Dopamine agonists, receptor selectivity and dyskinesia induction in Parkinson's disease.Curr Opin Neurol. 2003 Dec; 16 Suppl 1:S3-7.CO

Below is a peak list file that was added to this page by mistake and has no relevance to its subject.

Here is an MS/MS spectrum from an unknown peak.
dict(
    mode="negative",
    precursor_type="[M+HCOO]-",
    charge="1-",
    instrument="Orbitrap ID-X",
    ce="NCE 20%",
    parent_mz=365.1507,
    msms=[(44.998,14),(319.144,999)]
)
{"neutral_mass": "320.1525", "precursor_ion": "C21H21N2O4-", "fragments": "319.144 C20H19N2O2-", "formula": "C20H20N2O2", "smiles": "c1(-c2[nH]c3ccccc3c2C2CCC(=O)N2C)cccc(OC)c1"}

Levodopa and the dopamine agonists are effective symptomatic treatments for Parkinson's disease, and all patients receive at least one of these agents during their illness. Long-term use of levodopa is commonly associated with motor complications such as dyskinesia, and both the dosing frequency and total daily dose of levodopa determine the rate of onset and severity. Dopamine agonists have gained popularity as first-line monotherapy in Parkinson's disease, as they effectively reverse motor deficits and reduce the risk of motor complications. Long-acting dopamine agonists providing continuous, rather than pulsatile, dopaminergic stimulation appear able to avoid dyskinesia induction. Current treatments act predominantly on D2 receptors, but drugs acting on both the D1 and D2 receptor families may produce an additive motor response, although this remains to be proven in patients with Parkinson's disease. Most currently used dopamine agonists are selective for D2-like receptors, with only pergolide and apomorphine potentially interacting with D1 receptor populations.